The first of two cargo planes carrying humanitarian aid for Armenians suffering as a result of the Nagorno-Karabakh conflict arrived in Yerevan on Sunday, less than two weeks after a Russian-brokered ceasefire put an end to six weeks of fighting between Armenian and Azerbaijani troops.
The plane carried emergency medical equipment, including a mobile unit capable of treating 500 people, blankets and hygiene kits, according to a statement from the French Foreign Ministry.
Another cargo flight will leave on Friday, transporting equipment such as healthcare products, warm clothes and toys collected by France's 600,000-strong Armenian diaspora, along with humanitarian organisations and foundations.
Armenian Prime Minister Nikol Pachinian tweeted his appreciation: "France, friend of Armenia and the Armenian people, is at our side."
Youri Djorkaeff, the former French-Armenian footballer, will be on board Friday's flight.
"There is now a ceasefire, but the humanitarian situation is dramatic", the 1998 world champion said at a fund-raising event on Saturday attended by President Emmanuel Macron.
"This humanitarian aid is obviously what we should do for the 120,000 displaced people from Nagorny-Karabakh and the seven restored provinces," Macron explained, "and for the million Armenians who are currently living in unbearable conditions ... under-nourished and in great poverty."
The region of Nagorno-Karabakh is internationally recognised as part of Azerbaijan but has been controlled by its ethnic-Armenian majority for the past 30 years.
Armenia and Azerbaijan have fought over the disputed region since then. In the latest six-week period of fighting thousands of soldiers and civilians were killed and more than half of the region's 150,000 population was displaced.
The two countries agreed to end hostilities and signed a Russian-brokered ceasefire agreement on 9 November whereby Armenia, the loser, agreed to relinquish control over 20 percent of territory captured by Azerbaijan during the recent fighting.
While Armenia will continue to govern most of Nagorno-Karabakh itself, its people have to leave several districts such as Agdham and Kalbajar and the historical town of Shusha.
Displaced Armenians "had to flee with very few belongings," Christophe Dossikian, vice-president of the Armenian fund, said on Saturday.
The diaspora has raised €1.7 million in donations so far but "the needs are far greater" according to Dossikian.
"We welcome president Macron's commitment," he added.
Emmanuel Macron has been careful not to back one side over another since the conflict erupted in late September, but has faced criticism at home that he did not do enough to help Yerevan.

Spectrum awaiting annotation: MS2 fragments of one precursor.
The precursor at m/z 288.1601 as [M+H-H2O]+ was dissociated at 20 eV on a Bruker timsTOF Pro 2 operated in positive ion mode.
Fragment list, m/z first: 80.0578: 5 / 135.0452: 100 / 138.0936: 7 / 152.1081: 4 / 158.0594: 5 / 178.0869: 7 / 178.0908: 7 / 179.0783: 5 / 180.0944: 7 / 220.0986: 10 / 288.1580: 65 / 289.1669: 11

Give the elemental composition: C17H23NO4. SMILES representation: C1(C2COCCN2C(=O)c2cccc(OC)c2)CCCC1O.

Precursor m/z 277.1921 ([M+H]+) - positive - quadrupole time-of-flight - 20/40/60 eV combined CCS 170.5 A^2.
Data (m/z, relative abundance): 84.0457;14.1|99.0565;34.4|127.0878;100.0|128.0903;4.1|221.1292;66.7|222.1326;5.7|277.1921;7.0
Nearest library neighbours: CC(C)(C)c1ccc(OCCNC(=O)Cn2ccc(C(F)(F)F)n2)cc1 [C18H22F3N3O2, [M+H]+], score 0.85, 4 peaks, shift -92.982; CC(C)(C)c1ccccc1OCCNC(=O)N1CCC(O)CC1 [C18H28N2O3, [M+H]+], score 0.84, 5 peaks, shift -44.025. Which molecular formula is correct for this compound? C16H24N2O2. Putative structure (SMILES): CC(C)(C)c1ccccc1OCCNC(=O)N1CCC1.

Members of France's Armenian diaspora, the largest in Europe, have demonstrated in recent weeks calling for more French intervention in the crisis.
Within his own LREM party, Anne-Laurence Petel appealed to her fellow MPs to sign a resolution calling on the government to recognise Nagorno-Karabakh's independence.
Macron now seems ready, and eager, to play a bigger role in stabilising the ceasefire.
The president has demanded a "patrimonial and cultural ceasefire" to avoid the "destruction of Armenian cultural and religious heritage in the region".
He also wants more international involvement in the peace-keeping process, which is currently in the hands of some 2,000 Russian troops.
More Minsk, less Turkey
France co-presides the Minsk group - set up in 1992 in an effort to resolve the Nagorno-Karabakh dispute - alongside Russia and the US. But only Russia was involved in brokering the latest ceasefire.
Since then, Russia has held talks with Turkey, a key Azerbaijani ally and a harsh critic of the Minsk group.
France is concerned over Turkey's growing influence in the region, fearing that Ankara might deploy troops there.
"We want the Minsk Group to play its role in defining the surveillance of the ceasefire," a French presidential official told reporters.
France wants "international supervision" of the ceasefire in order to allow the return of refugees, to organise the return of foreign fighters, especially from Syria, and to begin talks on the status of Nagorno-Karabakh.
"It needs to be consolidated," Macron said.
Relations between France and Turkey have deteriorated sharply in recent months.
In early October, Macron accused Turkey of sending hundreds of mercenaries and jihadists to help Azerbaijan.
"Turkey has crossed a red line - that's unacceptable," the French president said.